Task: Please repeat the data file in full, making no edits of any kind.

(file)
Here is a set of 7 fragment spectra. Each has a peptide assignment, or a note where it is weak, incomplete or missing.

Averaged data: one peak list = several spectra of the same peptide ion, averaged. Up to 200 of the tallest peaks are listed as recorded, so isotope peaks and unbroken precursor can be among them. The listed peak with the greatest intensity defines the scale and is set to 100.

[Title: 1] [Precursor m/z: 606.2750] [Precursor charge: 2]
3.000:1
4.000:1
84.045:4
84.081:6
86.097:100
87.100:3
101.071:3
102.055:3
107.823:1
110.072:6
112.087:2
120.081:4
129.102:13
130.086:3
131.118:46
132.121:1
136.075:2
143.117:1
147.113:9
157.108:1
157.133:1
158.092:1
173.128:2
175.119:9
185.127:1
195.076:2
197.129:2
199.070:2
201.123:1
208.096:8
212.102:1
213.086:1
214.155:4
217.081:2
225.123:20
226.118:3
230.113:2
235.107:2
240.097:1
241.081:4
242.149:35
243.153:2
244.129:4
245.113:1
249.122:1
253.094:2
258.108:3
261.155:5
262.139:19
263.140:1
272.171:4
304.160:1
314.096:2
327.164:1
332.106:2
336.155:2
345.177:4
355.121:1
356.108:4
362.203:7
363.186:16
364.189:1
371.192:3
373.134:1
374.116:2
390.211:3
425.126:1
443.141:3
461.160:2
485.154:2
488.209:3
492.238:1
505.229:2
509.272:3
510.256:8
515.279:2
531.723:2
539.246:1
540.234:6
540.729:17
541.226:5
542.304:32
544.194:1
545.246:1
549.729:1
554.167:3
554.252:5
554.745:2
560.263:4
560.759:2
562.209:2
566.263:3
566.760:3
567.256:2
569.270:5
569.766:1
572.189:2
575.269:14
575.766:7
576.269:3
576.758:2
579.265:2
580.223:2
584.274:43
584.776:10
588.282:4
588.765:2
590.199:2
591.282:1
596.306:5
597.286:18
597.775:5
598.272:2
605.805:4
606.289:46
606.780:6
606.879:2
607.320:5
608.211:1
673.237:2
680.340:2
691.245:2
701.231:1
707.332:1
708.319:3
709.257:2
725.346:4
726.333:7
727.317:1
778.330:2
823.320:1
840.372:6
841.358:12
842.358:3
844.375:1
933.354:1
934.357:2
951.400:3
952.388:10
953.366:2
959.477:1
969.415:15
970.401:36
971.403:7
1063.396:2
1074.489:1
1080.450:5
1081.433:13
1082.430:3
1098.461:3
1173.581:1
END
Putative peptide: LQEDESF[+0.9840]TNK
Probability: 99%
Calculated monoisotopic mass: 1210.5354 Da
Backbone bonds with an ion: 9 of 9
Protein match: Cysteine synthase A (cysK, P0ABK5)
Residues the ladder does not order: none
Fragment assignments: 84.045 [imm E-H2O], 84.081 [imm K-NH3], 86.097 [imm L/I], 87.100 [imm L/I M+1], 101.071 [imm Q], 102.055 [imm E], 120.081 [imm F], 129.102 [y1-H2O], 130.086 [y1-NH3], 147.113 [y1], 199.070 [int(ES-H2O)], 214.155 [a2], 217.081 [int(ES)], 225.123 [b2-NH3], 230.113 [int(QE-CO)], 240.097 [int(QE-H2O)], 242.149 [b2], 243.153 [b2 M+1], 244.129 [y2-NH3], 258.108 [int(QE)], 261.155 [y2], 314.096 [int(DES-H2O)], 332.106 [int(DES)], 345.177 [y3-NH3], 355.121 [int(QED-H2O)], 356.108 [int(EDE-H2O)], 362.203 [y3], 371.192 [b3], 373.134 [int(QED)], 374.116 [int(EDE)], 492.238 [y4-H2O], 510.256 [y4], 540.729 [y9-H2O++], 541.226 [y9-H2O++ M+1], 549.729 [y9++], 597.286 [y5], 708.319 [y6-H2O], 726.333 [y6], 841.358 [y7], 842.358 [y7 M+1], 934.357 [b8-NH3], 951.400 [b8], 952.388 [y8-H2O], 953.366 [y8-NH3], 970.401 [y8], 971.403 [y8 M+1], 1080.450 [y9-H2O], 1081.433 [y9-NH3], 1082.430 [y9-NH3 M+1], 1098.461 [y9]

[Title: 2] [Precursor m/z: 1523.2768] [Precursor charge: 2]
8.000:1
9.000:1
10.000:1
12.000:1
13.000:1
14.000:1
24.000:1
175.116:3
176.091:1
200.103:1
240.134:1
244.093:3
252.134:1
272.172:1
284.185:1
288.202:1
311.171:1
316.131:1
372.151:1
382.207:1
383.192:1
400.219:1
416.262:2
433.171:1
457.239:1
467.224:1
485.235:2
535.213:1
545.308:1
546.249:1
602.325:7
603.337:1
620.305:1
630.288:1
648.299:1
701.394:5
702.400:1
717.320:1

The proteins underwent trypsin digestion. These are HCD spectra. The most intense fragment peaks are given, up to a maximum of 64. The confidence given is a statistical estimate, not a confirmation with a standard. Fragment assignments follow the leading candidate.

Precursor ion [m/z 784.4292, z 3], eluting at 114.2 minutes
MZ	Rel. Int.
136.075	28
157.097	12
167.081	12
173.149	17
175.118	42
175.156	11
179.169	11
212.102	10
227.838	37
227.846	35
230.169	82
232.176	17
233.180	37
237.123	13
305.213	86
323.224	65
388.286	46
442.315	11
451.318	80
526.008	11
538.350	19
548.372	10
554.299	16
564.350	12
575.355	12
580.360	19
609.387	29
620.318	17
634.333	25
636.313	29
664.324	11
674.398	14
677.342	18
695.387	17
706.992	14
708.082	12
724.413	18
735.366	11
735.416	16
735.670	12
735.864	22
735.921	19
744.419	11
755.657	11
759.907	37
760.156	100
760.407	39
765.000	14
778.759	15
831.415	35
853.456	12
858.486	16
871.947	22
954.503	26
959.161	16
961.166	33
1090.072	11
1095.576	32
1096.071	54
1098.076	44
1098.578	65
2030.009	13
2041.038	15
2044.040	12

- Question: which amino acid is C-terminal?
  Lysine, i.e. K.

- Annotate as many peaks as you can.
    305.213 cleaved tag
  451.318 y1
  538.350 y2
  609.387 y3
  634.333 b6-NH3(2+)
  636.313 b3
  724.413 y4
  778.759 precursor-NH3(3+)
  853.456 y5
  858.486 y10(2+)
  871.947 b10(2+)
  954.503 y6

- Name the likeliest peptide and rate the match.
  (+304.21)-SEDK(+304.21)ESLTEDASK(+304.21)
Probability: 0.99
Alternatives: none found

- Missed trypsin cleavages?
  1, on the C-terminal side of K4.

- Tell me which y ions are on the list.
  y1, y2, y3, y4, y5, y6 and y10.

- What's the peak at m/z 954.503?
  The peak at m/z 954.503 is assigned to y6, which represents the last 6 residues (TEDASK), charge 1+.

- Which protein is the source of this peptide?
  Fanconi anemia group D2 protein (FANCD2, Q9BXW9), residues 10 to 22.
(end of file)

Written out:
Here is a set of 7 fragment spectra. Each has a peptide assignment, or a note where it is weak, incomplete or missing.

Averaged data: one peak list = several spectra of the same peptide ion, averaged. Up to 200 of the tallest peaks are listed as recorded, so isotope peaks and unbroken precursor can be among them. The listed peak with the greatest intensity defines the scale and is set to 100.

[Title: 1] [Precursor m/z: 606.2750] [Precursor charge: 2]
3.000:1
4.000:1
84.045:4
84.081:6
86.097:100
87.100:3
101.071:3
102.055:3
107.823:1
110.072:6
112.087:2
120.081:4
129.102:13
130.086:3
131.118:46
132.121:1
136.075:2
143.117:1
147.113:9
157.108:1
157.133:1
158.092:1
173.128:2
175.119:9
185.127:1
195.076:2
197.129:2
199.070:2
201.123:1
208.096:8
212.102:1
213.086:1
214.155:4
217.081:2
225.123:20
226.118:3
230.113:2
235.107:2
240.097:1
241.081:4
242.149:35
243.153:2
244.129:4
245.113:1
249.122:1
253.094:2
258.108:3
261.155:5
262.139:19
263.140:1
272.171:4
304.160:1
314.096:2
327.164:1
332.106:2
336.155:2
345.177:4
355.121:1
356.108:4
362.203:7
363.186:16
364.189:1
371.192:3
373.134:1
374.116:2
390.211:3
425.126:1
443.141:3
461.160:2
485.154:2
488.209:3
492.238:1
505.229:2
509.272:3
510.256:8
515.279:2
531.723:2
539.246:1
540.234:6
540.729:17
541.226:5
542.304:32
544.194:1
545.246:1
549.729:1
554.167:3
554.252:5
554.745:2
560.263:4
560.759:2
562.209:2
566.263:3
566.760:3
567.256:2
569.270:5
569.766:1
572.189:2
575.269:14
575.766:7
576.269:3
576.758:2
579.265:2
580.223:2
584.274:43
584.776:10
588.282:4
588.765:2
590.199:2
591.282:1
596.306:5
597.286:18
597.775:5
598.272:2
605.805:4
606.289:46
606.780:6
606.879:2
607.320:5
608.211:1
673.237:2
680.340:2
691.245:2
701.231:1
707.332:1
708.319:3
709.257:2
725.346:4
726.333:7
727.317:1
778.330:2
823.320:1
840.372:6
841.358:12
842.358:3
844.375:1
933.354:1
934.357:2
951.400:3
952.388:10
953.366:2
959.477:1
969.415:15
970.401:36
971.403:7
1063.396:2
1074.489:1
1080.450:5
1081.433:13
1082.430:3
1098.461:3
1173.581:1
END
Putative peptide: LQEDESF[+0.9840]TNK
Probability: 99%
Calculated monoisotopic mass: 1210.5354 Da
Backbone bonds with an ion: 9 of 9
Protein match: Cysteine synthase A (cysK, P0ABK5)
Residues the ladder does not order: none
Fragment assignments: 84.045 [imm E-H2O], 84.081 [imm K-NH3], 86.097 [imm L/I], 87.100 [imm L/I M+1], 101.071 [imm Q], 102.055 [imm E], 120.081 [imm F], 129.102 [y1-H2O], 130.086 [y1-NH3], 147.113 [y1], 199.070 [int(ES-H2O)], 214.155 [a2], 217.081 [int(ES)], 225.123 [b2-NH3], 230.113 [int(QE-CO)], 240.097 [int(QE-H2O)], 242.149 [b2], 243.153 [b2 M+1], 244.129 [y2-NH3], 258.108 [int(QE)], 261.155 [y2], 314.096 [int(DES-H2O)], 332.106 [int(DES)], 345.177 [y3-NH3], 355.121 [int(QED-H2O)], 356.108 [int(EDE-H2O)], 362.203 [y3], 371.192 [b3], 373.134 [int(QED)], 374.116 [int(EDE)], 492.238 [y4-H2O], 510.256 [y4], 540.729 [y9-H2O++], 541.226 [y9-H2O++ M+1], 549.729 [y9++], 597.286 [y5], 708.319 [y6-H2O], 726.333 [y6], 841.358 [y7], 842.358 [y7 M+1], 934.357 [b8-NH3], 951.400 [b8], 952.388 [y8-H2O], 953.366 [y8-NH3], 970.401 [y8], 971.403 [y8 M+1], 1080.450 [y9-H2O], 1081.433 [y9-NH3], 1082.430 [y9-NH3 M+1], 1098.461 [y9]

[Title: 2] [Precursor m/z: 1523.2768] [Precursor charge: 2]
8.000:1
9.000:1
10.000:1
12.000:1
13.000:1
14.000:1
24.000:1
175.116:3
176.091:1
200.103:1
240.134:1
244.093:3
252.134:1
272.172:1
284.185:1
288.202:1
311.171:1
316.131:1
372.151:1
382.207:1
383.192:1
400.219:1
416.262:2
433.171:1
457.239:1
467.224:1
485.235:2
535.213:1
545.308:1
546.249:1
602.325:7
603.337:1
620.305:1
630.288:1
648.299:1
701.394:5
702.400:1
717.320:1

The proteins underwent trypsin digestion. These are HCD spectra. The most intense fragment peaks are given, up to a maximum of 64. The confidence given is a statistical estimate, not a confirmation with a standard. Fragment assignments follow the leading candidate.

Precursor ion [m/z 784.4292, z 3], eluting at 114.2 minutes
MZ	Rel. Int.
136.075	28
157.097	12
167.081	12
173.149	17
175.118	42
175.156	11
179.169	11
212.102	10
227.838	37
227.846	35
230.169	82
232.176	17
233.180	37
237.123	13
305.213	86
323.224	65
388.286	46
442.315	11
451.318	80
526.008	11
538.350	19
548.372	10
554.299	16
564.350	12
575.355	12
580.360	19
609.387	29
620.318	17
634.333	25
636.313	29
664.324	11
674.398	14
677.342	18
695.387	17
706.992	14
708.082	12
724.413	18
735.366	11
735.416	16
735.670	12
735.864	22
735.921	19
744.419	11
755.657	11
759.907	37
760.156	100
760.407	39
765.000	14
778.759	15
831.415	35
853.456	12
858.486	16
871.947	22
954.503	26
959.161	16
961.166	33
1090.072	11
1095.576	32
1096.071	54
1098.076	44
1098.578	65
2030.009	13
2041.038	15
2044.040	12

- Question: which amino acid is C-terminal?
  Lysine, i.e. K.

- Annotate as many peaks as you can.
    305.213 cleaved tag
  451.318 y1
  538.350 y2
  609.387 y3
  634.333 b6-NH3(2+)
  636.313 b3
  724.413 y4
  778.759 precursor-NH3(3+)
  853.456 y5
  858.486 y10(2+)
  871.947 b10(2+)
  954.503 y6

- Name the likeliest peptide and rate the match.
  (+304.21)-SEDK(+304.21)ESLTEDASK(+304.21)
Probability: 0.99
Alternatives: none found

- Missed trypsin cleavages?
  1, on the C-terminal side of K4.

- Tell me which y ions are on the list.
  y1, y2, y3, y4, y5, y6 and y10.

- What's the peak at m/z 954.503?
  The peak at m/z 954.503 is assigned to y6, which represents the last 6 residues (TEDASK), charge 1+.

- Which protein is the source of this peptide?
  Fanconi anemia group D2 protein (FANCD2, Q9BXW9), residues 10 to 22.